Should the workers who make up the sharing economy be classified as employees or independent contractors? This question, which has significant legal ramifications for gig economy workers, has been extensively debated by policymakers, academics, litigators, legislators, business operators, and regulators, among many others. In her new work, Diane Ring brings a new perspective to the debate. She convincingly argues that the worker classification debates are often incomplete due to silos among legal experts. In the sharing economy, the detrimental effects of these legal silos are compounded by first-mover actions, which together create the risk that the outcomes of the worker classification debates have unintended and undesirable collateral effects.
As Ring explains, when answering the question of how sharing economy workers should be classified, legal experts often focus on the implications of each classification arising from their area of the law or “legal silo,” without a full understanding of the effects of that outcome in other legal contexts. But resolution of this worker classification issue in one legal context is likely to affect a worker’s legal implications in another context.
May 25, 2018 in Orly Mazur, Scholarship, Tax, Weekly SSRN Roundup | Permalink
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Friday, April 13, 2018
This week, Orly Mazur (SMU) reviews a new work by Susan C. Morse (Texas), Government-To-Robot Enforcement, 2018 U. Ill. L. Rev. ___.
As Tax Day approaches, millions of people are using tax software, such as TurboTax, to prepare their tax returns. But what if you make a legal error on your tax return as a result of the tax preparation software? Under current law, the legal liability for the error is directly on you - the taxpayer.
In her new work, Susan Morse proposes to fundamentally change the way regulatory law is enforced. She proposes government-to-robot enforcement. Specifically, Morse argues that an automated law system, which is any machine that produces a legal determination, should be held directly liable for compliance errors made by its users. Therefore, if you use TurboTax to prepare your taxes and you correctly input your facts, but the system produces a return that understates your tax liability, you would not be directly liable for this error. Instead, if the error is discovered, the IRS would pursue enforcement against and impose liabilities directly on TurboTax.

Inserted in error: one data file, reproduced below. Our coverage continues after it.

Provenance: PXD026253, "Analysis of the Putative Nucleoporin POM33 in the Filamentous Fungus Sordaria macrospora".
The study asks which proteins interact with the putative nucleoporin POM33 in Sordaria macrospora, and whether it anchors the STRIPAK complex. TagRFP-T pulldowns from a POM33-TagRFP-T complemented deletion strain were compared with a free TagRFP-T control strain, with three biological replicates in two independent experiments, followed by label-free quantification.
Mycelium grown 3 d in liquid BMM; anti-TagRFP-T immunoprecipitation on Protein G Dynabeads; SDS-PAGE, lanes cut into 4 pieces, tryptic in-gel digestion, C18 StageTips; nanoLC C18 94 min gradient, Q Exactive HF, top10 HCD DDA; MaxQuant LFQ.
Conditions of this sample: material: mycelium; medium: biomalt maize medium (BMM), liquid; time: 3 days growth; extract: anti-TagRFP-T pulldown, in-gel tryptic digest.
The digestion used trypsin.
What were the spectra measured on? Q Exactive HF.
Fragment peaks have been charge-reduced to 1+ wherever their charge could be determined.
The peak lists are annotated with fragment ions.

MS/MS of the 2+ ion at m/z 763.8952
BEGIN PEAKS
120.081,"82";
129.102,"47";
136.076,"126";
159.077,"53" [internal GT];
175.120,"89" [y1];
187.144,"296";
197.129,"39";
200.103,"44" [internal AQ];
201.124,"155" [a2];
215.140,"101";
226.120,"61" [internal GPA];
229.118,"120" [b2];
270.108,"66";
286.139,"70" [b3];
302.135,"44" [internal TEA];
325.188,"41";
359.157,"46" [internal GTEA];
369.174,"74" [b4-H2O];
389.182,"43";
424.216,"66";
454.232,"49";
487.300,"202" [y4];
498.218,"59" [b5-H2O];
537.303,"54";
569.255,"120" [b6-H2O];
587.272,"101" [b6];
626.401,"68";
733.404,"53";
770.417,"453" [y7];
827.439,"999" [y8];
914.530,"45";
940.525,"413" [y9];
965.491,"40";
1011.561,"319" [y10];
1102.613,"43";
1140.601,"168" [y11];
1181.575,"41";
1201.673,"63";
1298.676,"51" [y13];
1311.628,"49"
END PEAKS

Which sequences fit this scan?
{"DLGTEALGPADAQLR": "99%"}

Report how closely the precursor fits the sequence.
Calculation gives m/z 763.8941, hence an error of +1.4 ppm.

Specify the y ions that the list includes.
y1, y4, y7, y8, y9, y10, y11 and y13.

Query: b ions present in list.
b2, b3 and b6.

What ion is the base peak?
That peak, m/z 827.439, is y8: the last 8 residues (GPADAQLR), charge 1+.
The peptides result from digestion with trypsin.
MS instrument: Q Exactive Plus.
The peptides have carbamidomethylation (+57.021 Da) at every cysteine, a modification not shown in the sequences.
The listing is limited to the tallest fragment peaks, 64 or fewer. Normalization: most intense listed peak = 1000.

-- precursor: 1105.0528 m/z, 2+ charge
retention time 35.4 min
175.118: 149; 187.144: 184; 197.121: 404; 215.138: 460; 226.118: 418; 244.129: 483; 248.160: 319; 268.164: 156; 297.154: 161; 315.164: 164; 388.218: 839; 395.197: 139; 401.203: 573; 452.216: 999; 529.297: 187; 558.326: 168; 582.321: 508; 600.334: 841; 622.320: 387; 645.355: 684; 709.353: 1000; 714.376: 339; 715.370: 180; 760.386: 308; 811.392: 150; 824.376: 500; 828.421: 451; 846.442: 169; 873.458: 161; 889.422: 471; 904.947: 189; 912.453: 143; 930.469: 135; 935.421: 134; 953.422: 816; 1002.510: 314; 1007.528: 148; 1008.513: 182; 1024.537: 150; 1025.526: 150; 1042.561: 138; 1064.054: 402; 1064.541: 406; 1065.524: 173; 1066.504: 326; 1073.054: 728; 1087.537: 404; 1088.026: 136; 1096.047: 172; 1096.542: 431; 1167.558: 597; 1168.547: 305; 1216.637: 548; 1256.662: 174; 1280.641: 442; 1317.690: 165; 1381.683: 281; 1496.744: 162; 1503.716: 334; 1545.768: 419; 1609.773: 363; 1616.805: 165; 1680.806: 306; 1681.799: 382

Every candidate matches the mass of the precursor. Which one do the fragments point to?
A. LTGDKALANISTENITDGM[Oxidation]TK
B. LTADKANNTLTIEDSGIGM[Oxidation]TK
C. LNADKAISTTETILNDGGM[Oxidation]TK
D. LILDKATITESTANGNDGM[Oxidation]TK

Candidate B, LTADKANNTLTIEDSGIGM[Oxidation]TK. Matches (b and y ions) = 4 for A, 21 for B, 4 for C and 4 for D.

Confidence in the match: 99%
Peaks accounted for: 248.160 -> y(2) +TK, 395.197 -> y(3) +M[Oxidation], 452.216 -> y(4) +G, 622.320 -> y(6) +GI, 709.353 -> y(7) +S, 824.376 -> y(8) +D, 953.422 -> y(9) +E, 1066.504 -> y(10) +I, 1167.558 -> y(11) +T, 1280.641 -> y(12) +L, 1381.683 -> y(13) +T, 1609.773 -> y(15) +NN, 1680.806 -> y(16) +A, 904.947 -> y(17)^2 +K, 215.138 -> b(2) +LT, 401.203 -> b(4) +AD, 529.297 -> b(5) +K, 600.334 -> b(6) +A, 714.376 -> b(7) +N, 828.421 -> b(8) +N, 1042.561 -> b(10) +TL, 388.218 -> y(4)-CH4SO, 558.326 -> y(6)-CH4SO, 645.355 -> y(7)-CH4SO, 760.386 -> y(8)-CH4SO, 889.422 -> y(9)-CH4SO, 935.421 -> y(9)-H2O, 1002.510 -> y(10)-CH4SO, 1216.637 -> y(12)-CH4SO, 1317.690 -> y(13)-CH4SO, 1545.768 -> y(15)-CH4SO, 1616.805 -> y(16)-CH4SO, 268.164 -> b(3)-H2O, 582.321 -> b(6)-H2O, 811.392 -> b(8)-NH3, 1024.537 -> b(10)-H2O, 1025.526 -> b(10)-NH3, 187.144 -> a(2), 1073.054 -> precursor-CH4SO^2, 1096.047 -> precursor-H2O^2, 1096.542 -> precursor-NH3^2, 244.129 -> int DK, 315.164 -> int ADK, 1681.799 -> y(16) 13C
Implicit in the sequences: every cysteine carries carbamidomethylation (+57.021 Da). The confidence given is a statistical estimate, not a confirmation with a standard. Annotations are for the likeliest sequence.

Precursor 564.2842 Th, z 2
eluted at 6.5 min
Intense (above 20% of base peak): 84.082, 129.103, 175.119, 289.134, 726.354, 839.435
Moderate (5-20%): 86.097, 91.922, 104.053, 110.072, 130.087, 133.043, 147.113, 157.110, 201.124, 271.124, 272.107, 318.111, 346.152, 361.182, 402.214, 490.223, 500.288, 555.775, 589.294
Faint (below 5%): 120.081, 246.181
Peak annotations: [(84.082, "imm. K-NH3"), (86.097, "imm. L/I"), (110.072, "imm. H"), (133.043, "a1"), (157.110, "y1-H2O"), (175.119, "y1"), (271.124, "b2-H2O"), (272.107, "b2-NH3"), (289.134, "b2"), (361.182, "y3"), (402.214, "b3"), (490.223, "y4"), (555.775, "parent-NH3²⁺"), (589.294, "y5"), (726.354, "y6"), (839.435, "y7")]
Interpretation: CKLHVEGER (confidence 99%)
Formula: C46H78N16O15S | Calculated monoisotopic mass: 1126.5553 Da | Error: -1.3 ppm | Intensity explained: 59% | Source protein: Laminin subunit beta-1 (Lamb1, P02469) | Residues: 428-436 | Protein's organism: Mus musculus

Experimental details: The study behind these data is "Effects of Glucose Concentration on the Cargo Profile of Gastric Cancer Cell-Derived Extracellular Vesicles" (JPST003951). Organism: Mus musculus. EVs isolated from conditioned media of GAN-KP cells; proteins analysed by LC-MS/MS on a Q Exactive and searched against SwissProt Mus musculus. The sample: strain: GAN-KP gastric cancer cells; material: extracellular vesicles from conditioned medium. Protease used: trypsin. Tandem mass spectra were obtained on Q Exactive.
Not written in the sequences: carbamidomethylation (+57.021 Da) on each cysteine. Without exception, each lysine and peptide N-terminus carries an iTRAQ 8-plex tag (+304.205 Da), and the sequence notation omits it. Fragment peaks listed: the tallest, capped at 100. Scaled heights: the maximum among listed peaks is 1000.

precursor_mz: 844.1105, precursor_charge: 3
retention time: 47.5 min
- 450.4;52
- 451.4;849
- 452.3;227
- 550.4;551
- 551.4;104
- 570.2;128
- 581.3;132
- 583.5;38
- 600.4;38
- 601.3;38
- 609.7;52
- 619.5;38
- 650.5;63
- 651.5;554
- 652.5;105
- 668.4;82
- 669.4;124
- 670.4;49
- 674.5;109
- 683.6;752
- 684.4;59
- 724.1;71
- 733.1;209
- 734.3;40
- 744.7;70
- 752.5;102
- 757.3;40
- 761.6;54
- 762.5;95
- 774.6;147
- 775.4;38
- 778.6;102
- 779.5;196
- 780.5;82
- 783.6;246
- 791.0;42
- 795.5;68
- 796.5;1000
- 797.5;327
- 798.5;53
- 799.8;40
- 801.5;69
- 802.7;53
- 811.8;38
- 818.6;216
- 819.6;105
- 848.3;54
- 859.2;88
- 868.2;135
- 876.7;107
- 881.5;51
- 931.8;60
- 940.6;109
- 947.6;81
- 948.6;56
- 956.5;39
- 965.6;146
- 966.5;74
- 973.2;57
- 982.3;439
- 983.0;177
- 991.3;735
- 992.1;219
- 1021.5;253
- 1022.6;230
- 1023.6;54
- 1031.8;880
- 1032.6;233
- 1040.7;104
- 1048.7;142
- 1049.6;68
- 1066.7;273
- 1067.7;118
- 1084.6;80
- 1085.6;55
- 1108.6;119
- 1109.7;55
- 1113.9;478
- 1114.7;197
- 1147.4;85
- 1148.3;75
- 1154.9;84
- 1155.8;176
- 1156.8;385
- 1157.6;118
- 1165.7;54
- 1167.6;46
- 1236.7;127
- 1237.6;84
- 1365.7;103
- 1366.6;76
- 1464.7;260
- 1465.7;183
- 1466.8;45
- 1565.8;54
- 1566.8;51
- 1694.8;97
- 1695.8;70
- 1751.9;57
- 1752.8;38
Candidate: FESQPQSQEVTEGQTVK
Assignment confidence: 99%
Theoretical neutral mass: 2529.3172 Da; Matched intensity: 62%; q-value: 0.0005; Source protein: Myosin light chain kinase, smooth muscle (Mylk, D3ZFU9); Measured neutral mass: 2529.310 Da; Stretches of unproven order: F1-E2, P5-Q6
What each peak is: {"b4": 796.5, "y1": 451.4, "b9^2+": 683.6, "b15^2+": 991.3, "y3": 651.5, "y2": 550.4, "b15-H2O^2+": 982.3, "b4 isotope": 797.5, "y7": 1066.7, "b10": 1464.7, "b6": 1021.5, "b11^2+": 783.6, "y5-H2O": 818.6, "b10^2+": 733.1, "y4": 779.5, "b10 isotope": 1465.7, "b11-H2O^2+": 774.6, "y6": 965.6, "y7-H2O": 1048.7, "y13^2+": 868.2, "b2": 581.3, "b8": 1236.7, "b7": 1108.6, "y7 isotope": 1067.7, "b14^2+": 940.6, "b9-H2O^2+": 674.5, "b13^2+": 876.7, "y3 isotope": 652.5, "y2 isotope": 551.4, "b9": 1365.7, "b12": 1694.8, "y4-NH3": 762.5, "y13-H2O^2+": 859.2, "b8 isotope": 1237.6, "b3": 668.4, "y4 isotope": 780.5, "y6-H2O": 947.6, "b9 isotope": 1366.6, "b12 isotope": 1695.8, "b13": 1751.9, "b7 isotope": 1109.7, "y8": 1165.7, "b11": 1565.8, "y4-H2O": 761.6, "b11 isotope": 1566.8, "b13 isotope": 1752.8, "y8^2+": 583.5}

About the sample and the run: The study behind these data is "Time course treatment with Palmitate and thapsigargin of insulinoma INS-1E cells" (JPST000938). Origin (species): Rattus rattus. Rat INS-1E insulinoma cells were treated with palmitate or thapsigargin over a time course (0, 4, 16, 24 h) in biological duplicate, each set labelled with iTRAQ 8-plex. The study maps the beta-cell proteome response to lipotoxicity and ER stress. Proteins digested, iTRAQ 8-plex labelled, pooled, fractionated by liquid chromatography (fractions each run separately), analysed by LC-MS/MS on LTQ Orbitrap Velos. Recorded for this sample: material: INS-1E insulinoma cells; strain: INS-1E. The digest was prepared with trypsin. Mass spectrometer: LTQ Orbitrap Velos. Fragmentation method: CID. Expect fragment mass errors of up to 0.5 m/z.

April 13, 2018 in Orly Mazur, Scholarship, Tax, Weekly SSRN Roundup | Permalink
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Tuesday, March 6, 2018
Sixty tax law professors and economists filed an amicus brief at the Supreme Court Monday urging the Justices to overrule the Dormant Commerce Clause holding of Quill Corp. v. North Dakota, 504 U.S. 298 (1992), which bars states from enforcing sales taxes against retailers who lack a "physical presence" in the state. From the brief:
In Quill Corp. v. North Dakota, the Court emphasized that its dormant Commerce Clause analysis was based on “structural concerns about the effect of state regulation on the national economy.” 504 U.S. 298, 312 (1992). The Court was especially concerned about the effect of taxation on the mail-order industry, and it believed that maintaining the physical presence rule would “foster investment by businesses and individuals.” Id. at 315-18. It also believed that its rule would reduce compliance costs for businesses and individuals engaged in commerce across state lines. See id. at 313 n.6. For those reasons, the Court reaffirmed the physical presence rule first announced in National Bellas Hess, Inc. v. Department of Revenue of Illinois, 386 U.S. 753 (1967).
March 6, 2018 in Ari Glogower, Daniel Hemel, David Gamage, David Herzig, Erin Scharff, New Cases, Orly Mazur, Sloan Speck, Tax Profs | Permalink